To simplify things, an American citizen who enlists in the US Army does not have the same rights as a person who works at McDonald’s. The US Army limits the enlisted soldiers freedom of speech, freedom of expression, freedom of assembly.  It tells him when to get up, when to sleep, and his life is regimented. The enlisted soldier (not necessarily voluntarily by the way: one of the frequent harping of the gedli defamers is that people were “drafted against their will! Shock! Horror!” Of course, this means nothing to those who know the history of all wars, including the most noble wars, are full of involuntary recruits) knows that there is a purpose for his limited rights and that it will last for a given duration (their youth, in the case of the Tegadelti.)

Does lack of civil liberties, rule of law, and disrespect for private property during a revolutionary period automatically make totalitarianism inevitable? Well, let’s see: there were three organizations that we can compare and contrast: the Eritrean Liberation Front (ELF), the Eritrean People’s Liberation Front (EPLF) and the Tigray People’s Liberation Front (TPLF.)

An American journalist (John Duggan) who had visited the Eritrean field liberated by the two fronts in 1978 had this to say:

When I left the EPLF zone and got back to Port Sudan, I felt as though I had just gotten out of prison…the EPLF is a really repressive organization with no internal democracy…During my stay there, I did not hear a single complaint or criticism of anything in the EPLF organization or its line.  I stress,  not once from anybody… This is not so in the ELF.”

So here, the ELF was trying to show that its chaotic organization was less repressive than the EPLF. The same year the ELF was celebrating its lack of repression by publishing this excerpt from the American journalist (Eritrean Newsletter, January 1982), it disintegrated—largely because of its so-called “internal contradictions.” So, “more repression” would probably have ensured its viability?  Many of the fragmented ELF-ers certainly believed so and tried to recreate a “more repressive” organization from the egg shells.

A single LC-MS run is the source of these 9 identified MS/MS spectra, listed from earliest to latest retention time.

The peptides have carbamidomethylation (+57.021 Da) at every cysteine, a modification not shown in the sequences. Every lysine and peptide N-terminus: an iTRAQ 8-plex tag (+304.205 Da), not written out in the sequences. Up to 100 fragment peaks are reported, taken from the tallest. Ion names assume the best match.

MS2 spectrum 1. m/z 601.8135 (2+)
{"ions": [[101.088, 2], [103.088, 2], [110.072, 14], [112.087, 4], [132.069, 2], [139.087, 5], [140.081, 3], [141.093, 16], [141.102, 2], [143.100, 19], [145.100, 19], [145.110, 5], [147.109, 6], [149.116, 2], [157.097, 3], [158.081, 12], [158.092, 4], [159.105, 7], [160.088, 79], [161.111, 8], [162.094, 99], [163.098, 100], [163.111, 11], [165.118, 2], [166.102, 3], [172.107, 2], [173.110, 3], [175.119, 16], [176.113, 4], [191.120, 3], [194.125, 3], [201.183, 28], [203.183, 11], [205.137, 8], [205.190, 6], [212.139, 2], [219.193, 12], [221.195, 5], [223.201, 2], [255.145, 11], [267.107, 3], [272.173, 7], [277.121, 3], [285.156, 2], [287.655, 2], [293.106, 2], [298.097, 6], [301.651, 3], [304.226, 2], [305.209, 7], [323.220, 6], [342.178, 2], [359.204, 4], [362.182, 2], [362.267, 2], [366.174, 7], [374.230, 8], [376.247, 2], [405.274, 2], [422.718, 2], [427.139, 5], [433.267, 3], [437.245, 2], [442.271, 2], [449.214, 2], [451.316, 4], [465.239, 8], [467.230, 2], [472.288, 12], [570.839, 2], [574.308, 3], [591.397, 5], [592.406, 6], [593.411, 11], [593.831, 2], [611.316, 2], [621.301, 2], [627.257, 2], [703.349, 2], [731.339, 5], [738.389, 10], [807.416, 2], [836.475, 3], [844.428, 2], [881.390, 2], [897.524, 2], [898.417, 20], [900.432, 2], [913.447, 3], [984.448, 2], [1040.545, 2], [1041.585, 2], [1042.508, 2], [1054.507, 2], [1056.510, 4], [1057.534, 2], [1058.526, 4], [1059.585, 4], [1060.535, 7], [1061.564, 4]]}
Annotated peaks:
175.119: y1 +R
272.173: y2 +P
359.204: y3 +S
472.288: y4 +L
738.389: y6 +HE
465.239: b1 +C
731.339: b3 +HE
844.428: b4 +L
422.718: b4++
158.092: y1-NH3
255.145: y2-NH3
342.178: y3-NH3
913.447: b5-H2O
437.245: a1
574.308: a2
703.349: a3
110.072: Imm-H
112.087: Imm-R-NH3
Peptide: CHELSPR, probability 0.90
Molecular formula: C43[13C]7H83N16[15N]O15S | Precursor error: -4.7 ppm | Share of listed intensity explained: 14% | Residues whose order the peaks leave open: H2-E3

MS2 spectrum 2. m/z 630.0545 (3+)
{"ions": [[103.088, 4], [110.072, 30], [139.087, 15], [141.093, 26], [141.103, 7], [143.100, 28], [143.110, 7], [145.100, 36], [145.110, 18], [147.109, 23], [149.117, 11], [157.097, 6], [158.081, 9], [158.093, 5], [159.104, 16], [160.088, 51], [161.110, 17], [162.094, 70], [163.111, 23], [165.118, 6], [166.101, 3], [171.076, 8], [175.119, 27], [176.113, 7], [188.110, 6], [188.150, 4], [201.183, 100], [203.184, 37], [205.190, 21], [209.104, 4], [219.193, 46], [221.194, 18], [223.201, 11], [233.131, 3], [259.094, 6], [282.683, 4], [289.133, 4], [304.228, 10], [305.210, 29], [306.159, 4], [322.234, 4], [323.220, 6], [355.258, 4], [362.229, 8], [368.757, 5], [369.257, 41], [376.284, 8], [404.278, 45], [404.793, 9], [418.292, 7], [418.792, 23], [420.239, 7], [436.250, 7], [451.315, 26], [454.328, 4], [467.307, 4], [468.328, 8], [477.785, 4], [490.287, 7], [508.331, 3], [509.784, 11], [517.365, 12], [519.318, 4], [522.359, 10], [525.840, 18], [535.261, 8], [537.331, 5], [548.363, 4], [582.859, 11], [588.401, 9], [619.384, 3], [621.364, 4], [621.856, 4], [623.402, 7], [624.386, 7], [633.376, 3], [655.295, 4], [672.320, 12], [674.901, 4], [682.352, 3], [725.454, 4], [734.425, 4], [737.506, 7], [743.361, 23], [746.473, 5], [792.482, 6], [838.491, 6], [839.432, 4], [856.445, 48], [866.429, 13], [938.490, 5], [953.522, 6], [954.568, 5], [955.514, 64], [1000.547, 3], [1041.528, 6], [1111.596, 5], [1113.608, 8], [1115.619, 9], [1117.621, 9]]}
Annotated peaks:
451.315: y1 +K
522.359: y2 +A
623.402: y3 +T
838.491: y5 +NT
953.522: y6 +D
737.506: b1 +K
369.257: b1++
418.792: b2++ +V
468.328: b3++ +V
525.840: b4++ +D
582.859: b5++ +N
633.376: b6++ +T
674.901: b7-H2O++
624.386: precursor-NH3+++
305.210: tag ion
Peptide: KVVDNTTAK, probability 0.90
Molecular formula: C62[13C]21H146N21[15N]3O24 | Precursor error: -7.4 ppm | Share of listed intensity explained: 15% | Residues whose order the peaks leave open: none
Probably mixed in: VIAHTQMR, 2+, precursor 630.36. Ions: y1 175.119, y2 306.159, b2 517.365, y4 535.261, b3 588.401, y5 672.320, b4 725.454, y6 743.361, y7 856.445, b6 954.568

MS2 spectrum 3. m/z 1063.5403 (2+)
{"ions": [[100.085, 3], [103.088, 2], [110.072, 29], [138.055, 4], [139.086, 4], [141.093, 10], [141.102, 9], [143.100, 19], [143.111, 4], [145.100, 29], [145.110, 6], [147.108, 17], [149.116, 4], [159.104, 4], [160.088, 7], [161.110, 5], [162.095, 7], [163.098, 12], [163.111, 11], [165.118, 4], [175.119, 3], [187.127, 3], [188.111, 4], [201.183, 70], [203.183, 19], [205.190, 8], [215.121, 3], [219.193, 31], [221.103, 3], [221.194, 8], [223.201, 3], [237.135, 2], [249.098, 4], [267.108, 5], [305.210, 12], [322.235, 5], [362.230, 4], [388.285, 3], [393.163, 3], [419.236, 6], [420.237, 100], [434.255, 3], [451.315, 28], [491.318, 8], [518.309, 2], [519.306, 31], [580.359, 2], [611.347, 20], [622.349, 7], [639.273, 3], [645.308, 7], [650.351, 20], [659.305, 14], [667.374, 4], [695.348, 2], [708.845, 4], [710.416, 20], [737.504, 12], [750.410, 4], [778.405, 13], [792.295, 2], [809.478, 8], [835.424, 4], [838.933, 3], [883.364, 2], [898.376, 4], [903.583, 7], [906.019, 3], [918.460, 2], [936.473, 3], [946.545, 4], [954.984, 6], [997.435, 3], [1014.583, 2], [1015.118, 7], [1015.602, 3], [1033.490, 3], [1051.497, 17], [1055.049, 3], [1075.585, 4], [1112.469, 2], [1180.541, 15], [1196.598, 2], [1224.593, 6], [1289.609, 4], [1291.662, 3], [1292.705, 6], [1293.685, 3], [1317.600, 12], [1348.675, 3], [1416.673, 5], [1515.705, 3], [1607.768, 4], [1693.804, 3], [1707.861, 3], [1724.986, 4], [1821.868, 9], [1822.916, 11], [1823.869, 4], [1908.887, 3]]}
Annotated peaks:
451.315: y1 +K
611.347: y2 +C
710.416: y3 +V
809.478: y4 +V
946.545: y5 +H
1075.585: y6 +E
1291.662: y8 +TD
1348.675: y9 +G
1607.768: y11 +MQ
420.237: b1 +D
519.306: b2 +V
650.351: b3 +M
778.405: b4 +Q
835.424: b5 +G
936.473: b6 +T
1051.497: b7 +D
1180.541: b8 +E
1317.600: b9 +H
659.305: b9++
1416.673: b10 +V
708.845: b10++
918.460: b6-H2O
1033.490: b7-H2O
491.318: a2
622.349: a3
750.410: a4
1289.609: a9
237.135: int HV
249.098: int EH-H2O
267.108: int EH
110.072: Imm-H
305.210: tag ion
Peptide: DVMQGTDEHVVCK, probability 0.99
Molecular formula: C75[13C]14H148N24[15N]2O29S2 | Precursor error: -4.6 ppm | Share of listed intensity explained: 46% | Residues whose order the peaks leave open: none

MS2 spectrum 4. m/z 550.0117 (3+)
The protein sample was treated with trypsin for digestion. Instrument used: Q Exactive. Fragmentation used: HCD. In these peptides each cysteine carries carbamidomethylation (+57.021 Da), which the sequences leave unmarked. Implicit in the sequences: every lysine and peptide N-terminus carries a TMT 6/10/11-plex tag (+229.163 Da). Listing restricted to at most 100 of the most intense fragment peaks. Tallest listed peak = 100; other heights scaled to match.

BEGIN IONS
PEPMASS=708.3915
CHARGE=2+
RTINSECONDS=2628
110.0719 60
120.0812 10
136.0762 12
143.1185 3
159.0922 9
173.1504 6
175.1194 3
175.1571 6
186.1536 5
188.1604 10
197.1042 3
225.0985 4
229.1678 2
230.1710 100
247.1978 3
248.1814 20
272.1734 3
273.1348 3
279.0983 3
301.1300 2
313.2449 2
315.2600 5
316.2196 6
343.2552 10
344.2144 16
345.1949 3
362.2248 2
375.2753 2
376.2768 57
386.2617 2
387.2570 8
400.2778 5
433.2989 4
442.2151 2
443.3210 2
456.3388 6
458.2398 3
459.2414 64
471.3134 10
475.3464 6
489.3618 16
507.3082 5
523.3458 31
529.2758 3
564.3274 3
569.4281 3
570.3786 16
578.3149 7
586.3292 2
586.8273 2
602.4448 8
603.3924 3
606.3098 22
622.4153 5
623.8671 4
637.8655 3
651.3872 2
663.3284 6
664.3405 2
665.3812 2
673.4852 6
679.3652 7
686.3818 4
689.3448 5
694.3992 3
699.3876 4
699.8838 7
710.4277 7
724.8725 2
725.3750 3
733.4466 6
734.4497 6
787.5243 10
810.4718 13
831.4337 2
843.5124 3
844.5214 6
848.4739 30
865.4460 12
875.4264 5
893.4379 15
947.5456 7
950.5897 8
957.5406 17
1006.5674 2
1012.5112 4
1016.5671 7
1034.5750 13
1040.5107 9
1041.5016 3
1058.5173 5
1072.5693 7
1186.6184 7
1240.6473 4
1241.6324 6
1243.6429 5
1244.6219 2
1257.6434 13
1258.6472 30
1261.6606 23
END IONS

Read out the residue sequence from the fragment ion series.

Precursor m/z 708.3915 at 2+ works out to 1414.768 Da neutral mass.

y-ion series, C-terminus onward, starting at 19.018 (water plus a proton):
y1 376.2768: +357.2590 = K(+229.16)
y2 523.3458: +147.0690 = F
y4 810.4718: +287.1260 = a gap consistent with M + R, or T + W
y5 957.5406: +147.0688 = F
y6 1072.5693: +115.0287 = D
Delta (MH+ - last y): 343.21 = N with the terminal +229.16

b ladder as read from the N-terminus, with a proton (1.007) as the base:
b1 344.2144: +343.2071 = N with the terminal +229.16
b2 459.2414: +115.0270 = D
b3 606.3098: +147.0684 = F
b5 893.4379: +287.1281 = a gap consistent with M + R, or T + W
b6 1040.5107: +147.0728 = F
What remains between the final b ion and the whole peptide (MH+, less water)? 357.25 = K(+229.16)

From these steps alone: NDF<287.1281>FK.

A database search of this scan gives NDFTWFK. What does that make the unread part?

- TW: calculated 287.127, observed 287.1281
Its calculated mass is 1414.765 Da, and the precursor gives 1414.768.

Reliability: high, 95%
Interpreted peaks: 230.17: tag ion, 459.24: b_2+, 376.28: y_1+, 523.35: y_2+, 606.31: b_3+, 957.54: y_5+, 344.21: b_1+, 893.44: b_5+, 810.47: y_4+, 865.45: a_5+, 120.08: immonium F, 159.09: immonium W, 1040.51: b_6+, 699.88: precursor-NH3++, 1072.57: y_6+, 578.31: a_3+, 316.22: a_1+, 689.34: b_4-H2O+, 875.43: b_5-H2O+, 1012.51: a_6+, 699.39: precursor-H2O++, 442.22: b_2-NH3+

In 1978, when the American journalist was making his assessment of the ELF and the EPLF, the TPLF was only four years old.   Now, the TPLF (as I am fond of saying) copied everything from the EPLF: how it organized itself—its central committee, its executive committee, its political orientation, its slogans, its repressive security apparatus, its tendency to mow down its competitors, down to the last detail of the emblem with the yellow star. So, the question is: if it is inevitable that a repressive liberation organization presides over a totalitarian state, why isn’t Ethiopia a totalitarian state?

My answer—and that of the “Gedli romantics”—is that it is not inevitable. I believe that this has a lot to do with the dynamics of the state in question and, topping all of them, is the intent and capacity of its leadership. For example, if the G-15 had prevailed in 2001, we can make many assumptions of what kind of state we would have, but it would not have been a totalitarian state despite the fact that the G-15 were also products of the dreaded “Gedli.”  Why?  Consider: ANC…

One thing I admire about what Zekre Lebonna has done is to introduce context and comparison with other organizations.  In his case, he brought the story of Cambodia and the Khmer Rouge to make his point that the early warning signs of totalitarian states are visible in their revolutionary stage. But similar alarming conclusions were made about the African National Congress (ANC)—especially when Winnie Mandela was “necklacing” South Africans– about Mugabe by white Rhodesians; about every African liberation organization. Some materialized, some didn’t.  Some reformed and made the transition to some version of a liberal democracy; some didn’t. To claim that totalitarianism in Eritrea was the only outcome given the experiences in Gedli is a fatalist outlook: one that doesn’t believe in people—and organization’s—capacity for change. And, more importantly, one that disregards the history of Eritrea during Gedli and the ten years after independence.

I understand the appeal of inevitability to the Gedli Defamers. It absolves them of any responsibility for Eritrea’s totalitarian state: if it is inevitable that gedli would result in totalitarianism, why, then there is nothing that I could have done to prevent it and, mismatched as I am now, there is nothing that I can do to remove it. If only there was a bigger country, heavily armed, that has already proven it is more than a match…